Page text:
Vikram Chandra talks about Netflix’s Sacred Games (starring Saif Ali Khan)

It is indeed a very happy birthday for novelist Vikram Chandra, who turns 56 today. Netflix has announced only a week ago that Saif Ali Khan will play the lead in its original series based on Chandra’s award-winning Sacred Games.

When I met Vikram Chandra earlier this year, he had expressed full faith in the team behind the screen adaptation of his novel. A critically-acclaimed epic delving into Mumbai’s underworld, Sacred Games seems a propitious pick for Netflix.

Chandra spoke fondly of his bestseller. “Sacred Games was about crime. It was based on the SOP of police and went beyond a regular whodunit,” he said.

Nothing Sacred in This Game

Chandra shared, “Organised crime cannot exist without political cahoots. Sacred Games was a political novel as well. It also dealt with religion.” Chandra has always acknowledged Hussain Zaidi, a former investigative journalist, as his mentor and friend. Zaidi’s inputs on the underworld of Mumbai were invaluable for Chandra. His research, however, was not limited to that and the narrative of Sacred Games is a glowing testimony for that. “I spoke to a Mumbai top-cop about an encounter. He directed me to the intelligence agencies. Through my conversations, I found out how the ‘intelligence’ uses criminals for different purposes. Criminals come handy in establishing plausible deniability,” recounted Chandra.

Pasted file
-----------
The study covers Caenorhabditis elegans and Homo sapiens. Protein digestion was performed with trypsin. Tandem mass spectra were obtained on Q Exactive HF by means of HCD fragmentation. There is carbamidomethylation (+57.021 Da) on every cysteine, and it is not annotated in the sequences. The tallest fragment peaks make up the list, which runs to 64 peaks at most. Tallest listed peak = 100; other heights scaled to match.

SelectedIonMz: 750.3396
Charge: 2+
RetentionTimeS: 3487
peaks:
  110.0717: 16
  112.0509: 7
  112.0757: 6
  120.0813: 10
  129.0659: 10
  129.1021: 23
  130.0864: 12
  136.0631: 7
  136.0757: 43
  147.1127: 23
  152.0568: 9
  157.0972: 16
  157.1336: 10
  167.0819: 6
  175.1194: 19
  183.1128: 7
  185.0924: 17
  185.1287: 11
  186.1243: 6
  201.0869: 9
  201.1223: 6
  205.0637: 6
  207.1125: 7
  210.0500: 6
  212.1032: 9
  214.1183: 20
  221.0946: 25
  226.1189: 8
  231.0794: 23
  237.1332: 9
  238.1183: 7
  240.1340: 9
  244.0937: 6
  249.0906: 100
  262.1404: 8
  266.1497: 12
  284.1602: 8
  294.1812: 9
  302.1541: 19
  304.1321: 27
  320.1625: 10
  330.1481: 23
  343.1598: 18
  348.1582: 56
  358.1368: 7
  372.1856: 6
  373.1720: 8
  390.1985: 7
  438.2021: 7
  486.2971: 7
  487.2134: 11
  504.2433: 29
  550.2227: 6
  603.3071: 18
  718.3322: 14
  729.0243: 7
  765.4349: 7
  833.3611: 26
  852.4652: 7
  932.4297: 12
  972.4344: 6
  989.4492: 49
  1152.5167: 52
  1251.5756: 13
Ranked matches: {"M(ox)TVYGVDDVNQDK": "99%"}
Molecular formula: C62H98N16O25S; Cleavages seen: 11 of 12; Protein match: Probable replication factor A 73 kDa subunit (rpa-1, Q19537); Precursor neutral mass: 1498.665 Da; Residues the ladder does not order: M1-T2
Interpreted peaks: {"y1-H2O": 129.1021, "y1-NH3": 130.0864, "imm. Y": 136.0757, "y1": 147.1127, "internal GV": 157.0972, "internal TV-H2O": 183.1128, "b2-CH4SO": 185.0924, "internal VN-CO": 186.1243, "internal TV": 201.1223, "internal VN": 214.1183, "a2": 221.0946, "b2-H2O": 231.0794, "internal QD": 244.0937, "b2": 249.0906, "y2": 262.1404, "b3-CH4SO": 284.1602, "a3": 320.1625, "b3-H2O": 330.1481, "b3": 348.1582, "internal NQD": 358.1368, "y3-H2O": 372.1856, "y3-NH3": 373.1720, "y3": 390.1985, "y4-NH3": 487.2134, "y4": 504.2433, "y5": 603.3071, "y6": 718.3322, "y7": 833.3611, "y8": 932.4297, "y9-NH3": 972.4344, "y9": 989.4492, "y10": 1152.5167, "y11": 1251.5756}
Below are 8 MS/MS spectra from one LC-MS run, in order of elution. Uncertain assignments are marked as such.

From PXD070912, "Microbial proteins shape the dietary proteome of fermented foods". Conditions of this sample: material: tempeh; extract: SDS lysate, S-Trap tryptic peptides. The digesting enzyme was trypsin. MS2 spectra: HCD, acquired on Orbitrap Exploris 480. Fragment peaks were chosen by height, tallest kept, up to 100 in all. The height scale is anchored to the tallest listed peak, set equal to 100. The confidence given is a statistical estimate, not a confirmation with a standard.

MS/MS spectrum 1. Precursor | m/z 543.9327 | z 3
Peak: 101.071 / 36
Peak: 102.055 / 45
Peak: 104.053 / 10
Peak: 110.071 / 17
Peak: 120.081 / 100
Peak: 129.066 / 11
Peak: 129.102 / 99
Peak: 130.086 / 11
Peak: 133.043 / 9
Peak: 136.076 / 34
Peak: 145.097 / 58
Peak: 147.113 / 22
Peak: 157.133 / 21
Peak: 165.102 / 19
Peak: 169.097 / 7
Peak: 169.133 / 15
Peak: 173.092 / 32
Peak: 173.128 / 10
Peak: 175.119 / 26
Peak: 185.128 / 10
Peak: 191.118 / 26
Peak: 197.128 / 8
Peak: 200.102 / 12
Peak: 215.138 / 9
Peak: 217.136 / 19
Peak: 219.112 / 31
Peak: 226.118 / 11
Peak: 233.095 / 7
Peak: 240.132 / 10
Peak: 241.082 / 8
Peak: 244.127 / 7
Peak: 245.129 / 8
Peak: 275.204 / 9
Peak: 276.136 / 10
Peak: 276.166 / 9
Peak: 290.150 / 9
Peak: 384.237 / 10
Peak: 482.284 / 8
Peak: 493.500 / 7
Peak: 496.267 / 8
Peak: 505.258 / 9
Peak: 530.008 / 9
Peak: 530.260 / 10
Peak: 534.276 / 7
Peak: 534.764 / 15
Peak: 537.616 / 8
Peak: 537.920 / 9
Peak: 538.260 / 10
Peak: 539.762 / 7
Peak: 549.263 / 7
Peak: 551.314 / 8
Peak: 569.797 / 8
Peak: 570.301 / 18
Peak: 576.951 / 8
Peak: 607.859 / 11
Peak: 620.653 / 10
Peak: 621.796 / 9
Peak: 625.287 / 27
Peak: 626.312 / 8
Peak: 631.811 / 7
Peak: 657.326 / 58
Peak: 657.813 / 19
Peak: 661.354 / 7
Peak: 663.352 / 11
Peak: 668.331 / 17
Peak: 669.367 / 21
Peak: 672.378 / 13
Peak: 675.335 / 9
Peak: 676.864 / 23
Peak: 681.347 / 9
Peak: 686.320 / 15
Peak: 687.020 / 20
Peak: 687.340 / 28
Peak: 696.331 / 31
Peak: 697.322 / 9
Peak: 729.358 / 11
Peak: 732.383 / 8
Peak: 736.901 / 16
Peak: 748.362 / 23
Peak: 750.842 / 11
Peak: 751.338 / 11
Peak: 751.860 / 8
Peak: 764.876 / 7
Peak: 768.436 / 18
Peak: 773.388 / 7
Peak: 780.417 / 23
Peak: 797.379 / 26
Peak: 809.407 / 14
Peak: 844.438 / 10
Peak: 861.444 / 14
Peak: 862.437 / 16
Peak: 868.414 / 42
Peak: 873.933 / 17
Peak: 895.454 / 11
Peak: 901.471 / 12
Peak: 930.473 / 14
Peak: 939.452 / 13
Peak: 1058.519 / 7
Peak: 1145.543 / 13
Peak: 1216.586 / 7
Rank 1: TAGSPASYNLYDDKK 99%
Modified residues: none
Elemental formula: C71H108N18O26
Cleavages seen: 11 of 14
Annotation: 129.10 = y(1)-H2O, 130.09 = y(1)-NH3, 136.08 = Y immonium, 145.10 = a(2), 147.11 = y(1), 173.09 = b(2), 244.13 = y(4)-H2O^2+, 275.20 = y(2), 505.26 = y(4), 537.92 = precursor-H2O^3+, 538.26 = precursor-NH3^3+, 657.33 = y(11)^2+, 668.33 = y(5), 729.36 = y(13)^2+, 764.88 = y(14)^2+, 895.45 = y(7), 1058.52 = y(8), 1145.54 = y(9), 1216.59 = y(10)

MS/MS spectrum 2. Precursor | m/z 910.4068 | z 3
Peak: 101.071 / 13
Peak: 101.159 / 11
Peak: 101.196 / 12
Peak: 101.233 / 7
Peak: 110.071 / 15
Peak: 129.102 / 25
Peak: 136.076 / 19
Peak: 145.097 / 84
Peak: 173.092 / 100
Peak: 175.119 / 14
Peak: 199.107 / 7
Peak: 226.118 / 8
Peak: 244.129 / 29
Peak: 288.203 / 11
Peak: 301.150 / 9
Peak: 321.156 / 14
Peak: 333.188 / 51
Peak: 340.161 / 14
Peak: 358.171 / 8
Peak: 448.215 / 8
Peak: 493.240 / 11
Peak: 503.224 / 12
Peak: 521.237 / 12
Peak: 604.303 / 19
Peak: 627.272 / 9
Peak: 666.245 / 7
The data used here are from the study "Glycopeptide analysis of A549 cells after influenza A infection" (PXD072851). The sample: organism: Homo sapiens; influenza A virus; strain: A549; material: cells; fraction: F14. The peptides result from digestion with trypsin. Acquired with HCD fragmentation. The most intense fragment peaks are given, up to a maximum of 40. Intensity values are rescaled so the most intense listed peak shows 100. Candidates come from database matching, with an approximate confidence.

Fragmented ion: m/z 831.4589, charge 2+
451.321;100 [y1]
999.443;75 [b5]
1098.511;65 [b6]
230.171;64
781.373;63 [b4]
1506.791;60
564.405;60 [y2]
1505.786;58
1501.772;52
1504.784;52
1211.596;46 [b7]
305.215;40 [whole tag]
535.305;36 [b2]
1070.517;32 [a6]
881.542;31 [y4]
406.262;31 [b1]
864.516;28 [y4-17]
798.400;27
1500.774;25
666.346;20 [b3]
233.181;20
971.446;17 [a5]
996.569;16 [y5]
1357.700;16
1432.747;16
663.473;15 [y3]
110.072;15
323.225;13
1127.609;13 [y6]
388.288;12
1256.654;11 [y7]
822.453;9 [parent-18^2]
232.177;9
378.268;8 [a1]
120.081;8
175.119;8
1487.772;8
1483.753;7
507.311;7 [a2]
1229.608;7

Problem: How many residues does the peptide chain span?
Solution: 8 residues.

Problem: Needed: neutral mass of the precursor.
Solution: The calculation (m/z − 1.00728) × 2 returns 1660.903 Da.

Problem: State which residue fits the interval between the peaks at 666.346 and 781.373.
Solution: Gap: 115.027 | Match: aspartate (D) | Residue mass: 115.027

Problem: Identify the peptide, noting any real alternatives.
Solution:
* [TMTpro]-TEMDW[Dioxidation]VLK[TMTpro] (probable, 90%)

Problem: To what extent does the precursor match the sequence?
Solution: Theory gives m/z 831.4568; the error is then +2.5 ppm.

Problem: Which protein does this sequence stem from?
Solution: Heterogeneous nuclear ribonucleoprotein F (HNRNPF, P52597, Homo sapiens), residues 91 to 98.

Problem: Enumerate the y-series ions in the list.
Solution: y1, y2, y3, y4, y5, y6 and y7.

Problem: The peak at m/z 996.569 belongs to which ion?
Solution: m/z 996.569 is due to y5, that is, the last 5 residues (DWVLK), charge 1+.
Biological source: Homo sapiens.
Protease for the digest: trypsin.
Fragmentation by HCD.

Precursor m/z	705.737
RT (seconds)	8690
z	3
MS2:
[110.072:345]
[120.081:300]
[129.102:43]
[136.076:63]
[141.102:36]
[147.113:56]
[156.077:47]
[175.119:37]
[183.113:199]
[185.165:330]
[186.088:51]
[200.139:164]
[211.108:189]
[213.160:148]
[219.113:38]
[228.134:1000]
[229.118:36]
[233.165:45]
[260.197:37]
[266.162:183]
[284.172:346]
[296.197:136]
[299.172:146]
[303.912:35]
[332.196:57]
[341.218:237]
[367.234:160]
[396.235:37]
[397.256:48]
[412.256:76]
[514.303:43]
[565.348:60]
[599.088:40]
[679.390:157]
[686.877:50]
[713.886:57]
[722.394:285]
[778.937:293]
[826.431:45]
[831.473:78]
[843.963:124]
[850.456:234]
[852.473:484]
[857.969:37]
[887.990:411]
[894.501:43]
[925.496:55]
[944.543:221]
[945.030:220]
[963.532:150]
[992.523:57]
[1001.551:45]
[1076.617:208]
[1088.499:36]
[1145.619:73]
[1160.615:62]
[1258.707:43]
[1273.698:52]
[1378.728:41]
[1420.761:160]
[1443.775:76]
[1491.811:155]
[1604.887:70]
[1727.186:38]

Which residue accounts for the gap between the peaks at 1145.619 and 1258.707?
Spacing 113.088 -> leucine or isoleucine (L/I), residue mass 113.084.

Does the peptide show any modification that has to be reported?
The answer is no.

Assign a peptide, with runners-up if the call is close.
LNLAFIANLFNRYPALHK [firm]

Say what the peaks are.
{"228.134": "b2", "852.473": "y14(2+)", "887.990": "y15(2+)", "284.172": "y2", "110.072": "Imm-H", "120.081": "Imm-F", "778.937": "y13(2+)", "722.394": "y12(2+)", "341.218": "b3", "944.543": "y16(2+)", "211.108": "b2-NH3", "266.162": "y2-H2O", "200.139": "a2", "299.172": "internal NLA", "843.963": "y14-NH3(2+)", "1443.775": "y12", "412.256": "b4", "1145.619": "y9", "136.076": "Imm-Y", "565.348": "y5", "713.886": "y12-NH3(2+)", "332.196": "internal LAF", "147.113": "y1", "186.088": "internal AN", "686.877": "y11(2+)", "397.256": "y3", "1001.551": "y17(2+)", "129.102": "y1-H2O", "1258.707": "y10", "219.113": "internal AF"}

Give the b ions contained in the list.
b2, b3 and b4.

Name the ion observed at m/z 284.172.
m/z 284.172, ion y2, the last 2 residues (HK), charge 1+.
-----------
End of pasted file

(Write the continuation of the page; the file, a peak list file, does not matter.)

Sacred Games certainly was not an easy write. Chandra took seven years to complete it. “Local occurrence can be a symptom of a larger geo-political struggle. Finding the architecture of Sacred Games took a long time. I had to achieve thematic and geographic unity.”

Fiction and Research

Sacred Games lures the reader into a very carefully crafted cultural context. How important is socio-ethnographic research for novelists? Chandra had his response ready. “For the fiction writers, the reader should not have to ask if the author did research. If the narrative is convincing this question will never arise”

A novelist has to be good at lying. Vikram Chandra, Novelist